Osteoarthritis is one of the most frequent and chronic conditions that affect the U.S. population. Use of intra-articular injections is one of the established treatment options available in the nonoperative care for the management of symptomatic osteoarthritis. Common injectable medications include corticosteroids, hyaluronic acid, and other less traditional compounds (for example, botulinum toxin). Corticosteroids work by anti-inflammatory and antinociceptive actions. Corticosteroids have been shown to decrease pain and symptoms associated with osteoarthritis for up to 3 weeks. Hyaluronic acid has an unclear mechanism of action, but it is thought to promote the restoration of hyaluronic acid within an osteoarthritic joint. The efficacy of hyaluronic acid is modest and is most beneficial between 5 and 13 weeks after treatment. Other injectable compounds have been studied and include botulinum toxin type A, which has been theorized to work as an antinociceptive agent. One must be aware of the potential adverse effects associated with these medications. For all of these injectable treatments, the placebo effect must not be overlooked, because it has be demonstrated in multiple studies that these medications provide similar relief of pain when compared with placebo. Image guidance with ultrasound or fluoroscopy may be considered when performing intra-articular injections to improve accurate placement of medication.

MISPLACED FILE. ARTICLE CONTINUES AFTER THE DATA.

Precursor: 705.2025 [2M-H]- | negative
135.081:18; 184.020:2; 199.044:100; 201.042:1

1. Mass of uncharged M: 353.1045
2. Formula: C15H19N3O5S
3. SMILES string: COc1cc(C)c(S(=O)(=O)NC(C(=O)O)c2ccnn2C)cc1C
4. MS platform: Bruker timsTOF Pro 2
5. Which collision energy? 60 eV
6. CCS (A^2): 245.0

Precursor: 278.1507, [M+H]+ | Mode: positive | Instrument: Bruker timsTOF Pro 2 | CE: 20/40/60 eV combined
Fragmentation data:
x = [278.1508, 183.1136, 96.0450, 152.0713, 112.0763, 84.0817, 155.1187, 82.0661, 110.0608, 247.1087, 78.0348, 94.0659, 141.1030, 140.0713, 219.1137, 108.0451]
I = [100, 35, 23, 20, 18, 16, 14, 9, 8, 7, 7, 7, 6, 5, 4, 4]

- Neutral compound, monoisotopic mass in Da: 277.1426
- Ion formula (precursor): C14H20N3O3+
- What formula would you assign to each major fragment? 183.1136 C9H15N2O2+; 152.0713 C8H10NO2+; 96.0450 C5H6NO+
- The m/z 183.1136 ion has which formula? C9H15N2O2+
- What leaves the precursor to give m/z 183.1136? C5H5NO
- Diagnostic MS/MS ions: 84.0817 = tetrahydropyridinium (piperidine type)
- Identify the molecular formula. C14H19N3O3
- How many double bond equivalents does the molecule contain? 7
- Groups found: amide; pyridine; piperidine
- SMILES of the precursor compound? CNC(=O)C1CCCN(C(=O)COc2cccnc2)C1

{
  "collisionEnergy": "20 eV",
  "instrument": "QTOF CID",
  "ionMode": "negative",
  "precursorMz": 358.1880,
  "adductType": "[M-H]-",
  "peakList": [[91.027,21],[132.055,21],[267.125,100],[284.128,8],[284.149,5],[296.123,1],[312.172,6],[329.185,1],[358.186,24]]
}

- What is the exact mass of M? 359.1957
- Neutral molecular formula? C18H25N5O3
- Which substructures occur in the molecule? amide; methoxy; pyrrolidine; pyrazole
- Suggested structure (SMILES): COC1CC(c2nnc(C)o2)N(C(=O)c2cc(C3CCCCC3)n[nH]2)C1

Copyright © 2012 American Academy of Physical Medicine and Rehabilitation. Published by Elsevier Inc. All rights reserved.